Storing Arrays as Class Properties

There may be situations where a single class property is needed to store multiple values. This can support a list of data or provide the foundation for a loop. VBA classes provide the framework to store arrays as class properties.

Overview

This is the ninth post in the Tips and Tricks with VBA Classes series.

If you’ve used VBA classes in the past, you’re well aware of their primary function — storing data. Previous tutorials on classes have focused on storing basic data types, such as simple Integer or String values. Today’s post provides an overview on storing arrays as class properties.

Example File

We continue to use the region/country collection in the example file. Macros must be enabled upon opening the file.

The example file’s concept focuses on an array to store a list of languages commonly spoken in each country. Cell “B6” provides an input area for languages. Users can include multiple languages by separating them by comas. A Split function within the procedure then converts the String into an array (separating at comas) of the Variant data type. Finally, when the array is printed, it is converted back into coma separated String for display.

This post discusses three different approaches to storing arrays as class properties. When operating the example file, all three approaches are used when adding a new country. Each approach works independently and prints out put in separate columns (G, H, and I).

The objects (countries) storing the array exist within a larger collection (region). While this example uses a collection of objects, the concepts in this post also apply to stand-alone objects.

Storing Arrays as Class Properties

The storage of an array within a class derived object is the easy part — we can store it in a member variable as if it were a basic Variant data type. The challenge relates to transferring the array from the procedural code, to the member variable. The class’ Let property will be used to facilitate this transfer.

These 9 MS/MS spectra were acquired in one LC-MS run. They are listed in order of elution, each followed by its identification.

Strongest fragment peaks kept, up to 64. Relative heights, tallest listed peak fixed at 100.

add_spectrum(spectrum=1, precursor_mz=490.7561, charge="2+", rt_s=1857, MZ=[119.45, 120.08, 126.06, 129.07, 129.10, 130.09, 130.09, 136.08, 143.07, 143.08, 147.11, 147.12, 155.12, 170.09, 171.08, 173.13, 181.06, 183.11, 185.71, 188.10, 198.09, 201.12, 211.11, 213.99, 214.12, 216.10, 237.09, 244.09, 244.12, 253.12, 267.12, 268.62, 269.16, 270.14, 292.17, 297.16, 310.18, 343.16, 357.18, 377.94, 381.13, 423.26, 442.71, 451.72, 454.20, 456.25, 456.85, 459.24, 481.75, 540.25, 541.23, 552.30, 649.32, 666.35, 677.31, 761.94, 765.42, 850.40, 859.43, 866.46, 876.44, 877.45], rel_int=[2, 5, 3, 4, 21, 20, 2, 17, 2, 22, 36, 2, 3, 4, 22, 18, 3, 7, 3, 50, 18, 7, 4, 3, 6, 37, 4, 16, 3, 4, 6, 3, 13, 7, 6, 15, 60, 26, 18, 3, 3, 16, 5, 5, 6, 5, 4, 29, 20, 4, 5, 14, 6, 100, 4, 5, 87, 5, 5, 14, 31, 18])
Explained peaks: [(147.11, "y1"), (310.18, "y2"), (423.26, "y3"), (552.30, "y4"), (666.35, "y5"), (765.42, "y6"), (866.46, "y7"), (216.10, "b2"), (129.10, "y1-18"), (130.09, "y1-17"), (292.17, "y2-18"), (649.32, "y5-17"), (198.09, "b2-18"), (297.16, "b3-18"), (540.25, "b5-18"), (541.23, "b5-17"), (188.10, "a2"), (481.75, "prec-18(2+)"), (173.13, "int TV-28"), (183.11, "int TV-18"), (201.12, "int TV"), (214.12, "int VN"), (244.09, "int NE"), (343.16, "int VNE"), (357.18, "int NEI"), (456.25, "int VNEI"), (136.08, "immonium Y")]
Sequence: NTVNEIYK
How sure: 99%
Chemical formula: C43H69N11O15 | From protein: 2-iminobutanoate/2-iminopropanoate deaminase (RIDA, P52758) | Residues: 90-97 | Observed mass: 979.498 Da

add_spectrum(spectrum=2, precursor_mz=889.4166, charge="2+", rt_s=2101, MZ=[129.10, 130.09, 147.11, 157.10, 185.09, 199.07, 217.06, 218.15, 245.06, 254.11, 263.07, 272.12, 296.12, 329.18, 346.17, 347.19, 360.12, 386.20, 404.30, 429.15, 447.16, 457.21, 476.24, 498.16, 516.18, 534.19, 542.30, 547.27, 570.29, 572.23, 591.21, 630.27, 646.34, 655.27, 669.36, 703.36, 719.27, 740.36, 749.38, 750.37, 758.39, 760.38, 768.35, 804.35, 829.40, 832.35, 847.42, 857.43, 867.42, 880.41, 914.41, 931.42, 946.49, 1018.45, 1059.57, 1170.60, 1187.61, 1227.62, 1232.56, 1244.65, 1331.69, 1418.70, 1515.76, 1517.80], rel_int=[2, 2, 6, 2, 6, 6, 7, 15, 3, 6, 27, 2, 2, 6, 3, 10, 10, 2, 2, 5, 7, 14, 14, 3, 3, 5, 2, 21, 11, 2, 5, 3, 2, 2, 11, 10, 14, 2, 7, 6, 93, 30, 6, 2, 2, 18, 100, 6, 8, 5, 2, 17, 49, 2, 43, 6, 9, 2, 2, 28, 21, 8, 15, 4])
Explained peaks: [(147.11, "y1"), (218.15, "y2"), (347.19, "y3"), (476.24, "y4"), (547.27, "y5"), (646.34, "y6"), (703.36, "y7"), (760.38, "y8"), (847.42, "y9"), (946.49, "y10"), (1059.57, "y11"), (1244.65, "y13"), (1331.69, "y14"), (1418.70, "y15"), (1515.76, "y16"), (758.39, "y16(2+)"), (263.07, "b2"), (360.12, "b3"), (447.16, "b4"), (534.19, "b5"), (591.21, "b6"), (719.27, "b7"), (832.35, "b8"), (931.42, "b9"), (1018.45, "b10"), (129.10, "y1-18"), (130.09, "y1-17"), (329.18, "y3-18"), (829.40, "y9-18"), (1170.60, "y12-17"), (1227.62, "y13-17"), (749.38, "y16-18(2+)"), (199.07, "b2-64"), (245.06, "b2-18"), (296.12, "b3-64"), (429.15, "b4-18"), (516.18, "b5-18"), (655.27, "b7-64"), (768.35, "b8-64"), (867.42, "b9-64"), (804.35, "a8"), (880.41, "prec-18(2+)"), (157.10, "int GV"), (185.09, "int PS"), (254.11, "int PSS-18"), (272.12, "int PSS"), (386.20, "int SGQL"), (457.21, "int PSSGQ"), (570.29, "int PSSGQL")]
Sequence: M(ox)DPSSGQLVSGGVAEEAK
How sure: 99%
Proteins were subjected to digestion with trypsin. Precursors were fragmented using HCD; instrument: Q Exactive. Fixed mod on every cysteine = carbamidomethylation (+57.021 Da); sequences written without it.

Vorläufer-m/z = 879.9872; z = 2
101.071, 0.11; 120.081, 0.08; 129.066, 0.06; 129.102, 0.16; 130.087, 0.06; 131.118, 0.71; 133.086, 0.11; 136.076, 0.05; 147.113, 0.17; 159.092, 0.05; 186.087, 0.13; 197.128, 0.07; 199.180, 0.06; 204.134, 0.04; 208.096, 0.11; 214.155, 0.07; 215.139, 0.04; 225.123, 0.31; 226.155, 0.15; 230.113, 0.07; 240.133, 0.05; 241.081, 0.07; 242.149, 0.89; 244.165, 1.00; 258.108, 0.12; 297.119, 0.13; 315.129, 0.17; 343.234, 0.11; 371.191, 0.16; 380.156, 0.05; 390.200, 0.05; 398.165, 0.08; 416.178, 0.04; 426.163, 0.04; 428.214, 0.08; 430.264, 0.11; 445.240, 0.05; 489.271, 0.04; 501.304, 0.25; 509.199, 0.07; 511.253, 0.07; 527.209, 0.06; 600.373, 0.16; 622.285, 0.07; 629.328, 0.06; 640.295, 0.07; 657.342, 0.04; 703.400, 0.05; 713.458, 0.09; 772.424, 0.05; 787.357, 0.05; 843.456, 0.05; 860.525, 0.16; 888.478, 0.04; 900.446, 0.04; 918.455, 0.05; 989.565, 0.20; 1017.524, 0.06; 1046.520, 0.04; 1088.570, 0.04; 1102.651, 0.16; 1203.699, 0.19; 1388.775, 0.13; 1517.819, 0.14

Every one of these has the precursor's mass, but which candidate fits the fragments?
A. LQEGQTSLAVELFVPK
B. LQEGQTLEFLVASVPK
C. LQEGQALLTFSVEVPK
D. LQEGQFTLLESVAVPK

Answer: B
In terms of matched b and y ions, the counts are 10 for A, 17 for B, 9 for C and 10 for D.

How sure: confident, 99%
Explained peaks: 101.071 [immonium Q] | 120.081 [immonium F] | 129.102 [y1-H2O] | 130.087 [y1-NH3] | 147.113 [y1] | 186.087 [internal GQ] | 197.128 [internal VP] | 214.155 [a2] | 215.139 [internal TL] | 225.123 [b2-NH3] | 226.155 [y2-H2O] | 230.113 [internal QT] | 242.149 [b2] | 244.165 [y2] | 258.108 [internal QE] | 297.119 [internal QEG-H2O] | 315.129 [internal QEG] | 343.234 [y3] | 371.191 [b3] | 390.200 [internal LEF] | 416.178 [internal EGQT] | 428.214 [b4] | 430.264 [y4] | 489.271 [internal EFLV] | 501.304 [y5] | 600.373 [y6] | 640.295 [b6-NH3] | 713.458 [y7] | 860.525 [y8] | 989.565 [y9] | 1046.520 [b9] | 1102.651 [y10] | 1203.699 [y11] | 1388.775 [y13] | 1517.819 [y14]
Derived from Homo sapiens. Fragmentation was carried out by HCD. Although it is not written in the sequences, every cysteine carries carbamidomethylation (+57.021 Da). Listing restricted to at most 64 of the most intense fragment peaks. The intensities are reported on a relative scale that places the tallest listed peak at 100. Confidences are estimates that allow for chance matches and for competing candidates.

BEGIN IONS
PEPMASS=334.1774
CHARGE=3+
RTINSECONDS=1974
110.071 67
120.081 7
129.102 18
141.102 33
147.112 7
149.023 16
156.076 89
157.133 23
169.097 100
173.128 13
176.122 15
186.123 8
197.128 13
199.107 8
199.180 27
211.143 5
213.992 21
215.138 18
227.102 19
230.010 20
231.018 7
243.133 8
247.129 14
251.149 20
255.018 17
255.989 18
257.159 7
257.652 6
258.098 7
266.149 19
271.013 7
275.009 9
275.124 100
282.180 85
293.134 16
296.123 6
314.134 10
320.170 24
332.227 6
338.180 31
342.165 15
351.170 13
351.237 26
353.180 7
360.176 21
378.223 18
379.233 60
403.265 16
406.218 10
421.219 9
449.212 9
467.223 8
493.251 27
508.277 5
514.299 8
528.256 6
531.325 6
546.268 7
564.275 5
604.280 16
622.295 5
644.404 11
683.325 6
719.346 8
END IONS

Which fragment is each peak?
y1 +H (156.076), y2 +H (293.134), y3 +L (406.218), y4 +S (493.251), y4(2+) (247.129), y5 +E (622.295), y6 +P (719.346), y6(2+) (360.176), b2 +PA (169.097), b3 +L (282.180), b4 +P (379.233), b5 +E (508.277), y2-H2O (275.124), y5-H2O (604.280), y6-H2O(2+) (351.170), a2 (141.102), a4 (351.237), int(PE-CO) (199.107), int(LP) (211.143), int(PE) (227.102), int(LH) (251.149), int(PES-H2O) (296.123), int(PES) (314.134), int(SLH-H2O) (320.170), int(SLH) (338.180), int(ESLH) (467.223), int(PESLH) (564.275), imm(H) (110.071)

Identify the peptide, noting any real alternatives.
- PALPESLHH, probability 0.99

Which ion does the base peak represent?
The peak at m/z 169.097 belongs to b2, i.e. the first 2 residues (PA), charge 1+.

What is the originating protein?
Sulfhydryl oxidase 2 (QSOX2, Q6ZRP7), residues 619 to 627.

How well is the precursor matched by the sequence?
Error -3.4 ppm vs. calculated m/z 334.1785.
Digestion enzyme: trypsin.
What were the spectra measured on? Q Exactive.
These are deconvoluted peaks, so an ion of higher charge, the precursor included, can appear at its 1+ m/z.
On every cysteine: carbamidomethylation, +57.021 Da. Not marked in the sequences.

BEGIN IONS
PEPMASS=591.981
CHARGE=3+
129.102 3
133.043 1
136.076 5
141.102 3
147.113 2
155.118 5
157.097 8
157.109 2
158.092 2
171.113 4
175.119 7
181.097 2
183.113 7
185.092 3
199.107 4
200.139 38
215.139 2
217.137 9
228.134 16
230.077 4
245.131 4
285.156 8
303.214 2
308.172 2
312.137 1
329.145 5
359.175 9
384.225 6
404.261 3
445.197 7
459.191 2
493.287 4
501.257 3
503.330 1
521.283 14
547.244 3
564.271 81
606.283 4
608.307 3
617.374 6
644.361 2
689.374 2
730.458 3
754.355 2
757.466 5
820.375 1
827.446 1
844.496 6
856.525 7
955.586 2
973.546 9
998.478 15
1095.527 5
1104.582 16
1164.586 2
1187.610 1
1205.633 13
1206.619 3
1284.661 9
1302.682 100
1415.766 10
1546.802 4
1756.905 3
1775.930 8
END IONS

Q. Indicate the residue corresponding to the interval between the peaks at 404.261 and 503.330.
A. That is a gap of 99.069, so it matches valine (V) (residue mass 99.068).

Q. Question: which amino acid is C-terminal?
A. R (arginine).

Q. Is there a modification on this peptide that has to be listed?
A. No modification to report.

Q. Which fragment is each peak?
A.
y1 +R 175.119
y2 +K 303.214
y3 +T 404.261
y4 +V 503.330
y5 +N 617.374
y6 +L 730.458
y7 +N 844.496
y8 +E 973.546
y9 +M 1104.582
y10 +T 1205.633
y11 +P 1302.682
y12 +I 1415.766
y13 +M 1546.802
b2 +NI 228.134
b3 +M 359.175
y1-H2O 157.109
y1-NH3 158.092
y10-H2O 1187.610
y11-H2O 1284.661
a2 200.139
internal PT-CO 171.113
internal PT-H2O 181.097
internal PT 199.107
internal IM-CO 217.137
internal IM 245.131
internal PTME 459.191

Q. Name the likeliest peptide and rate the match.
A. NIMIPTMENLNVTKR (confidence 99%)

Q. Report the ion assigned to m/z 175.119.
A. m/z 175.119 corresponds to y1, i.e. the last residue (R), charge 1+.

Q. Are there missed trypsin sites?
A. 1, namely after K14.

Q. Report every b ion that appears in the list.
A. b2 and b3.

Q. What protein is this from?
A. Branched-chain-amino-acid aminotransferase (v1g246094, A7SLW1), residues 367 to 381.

In a previous post, we discussed expanding the functionality of class properties. We build on that concept in this post — using properties to facilitate storage of arrays requires some additional coding.

This post provides an overview of three different approaches of storing arrays as class properties. The three approaches vary by ease of implementation and flexibility.

Directly Assign Array to a Property

In their basic form, arrays can be assigned to a class property similarly to any alpha or numeric data type. The one catch is that the associated Let and Get properties, as well as the member variable, must be declared as a Variant.

In the example file, the array assignment takes place within the collection class’ Insert member subroutine. The array is passed from the standard module, to the Insert subroutine through the countryLangArrayPass argument (also declared as a Variant). The array argument is then assigned directly to the object’s countryLangArrayPass property.

This array assignment could have just as easily been done in a standard module by pointing to a specific object within the collection (this is shown in the following examples). Regardless, this is a useful approach if an array must be added immediately after an object is instantiated.

Within the child class (CountryGeneral), a normal looking Let property will handle the array. Note the parameter Value is declared as a Variant.

This approach is ideal for a quick implementation. Outside of declaring the data types as Variant, there’s nothing atypical involved in this implementation. One drawback: the array stored in the class can be replaced, but it cannot be modified.

Build Array within a Property Using a String

Another approach involves building an array within a class property. There is only one difference between this approach and the previous “Directly Assign” approach — we move the Split function from the standard module into the class’ Let property.

Even though we are passing a String value through the property, we still need to declare the argument Value as a Variant data type within the Let property. VBA requires that the Get property’s returned data type be identical to the Let property’s argument data type. Given that we would use the Get property to access the array later, and arrays can only be returned from properties as Variants, we must use the Variant data type in both the Let and Get property.

Within the property, the Split function converts each coma separated value into an element of an array. This array is then stored in the mCountryLangArrayString member variable declared at the top of the module. One limitation of this approach is that some older versions of Excel limit the character length of property arguments.

In the example file, we include the assignment within a standard module, not the collection class’ Insert subroutine (as was done in the first approach). The assignment can be seen in the Inputs_Country subroutine within the “Interface” module. A snippet is included here.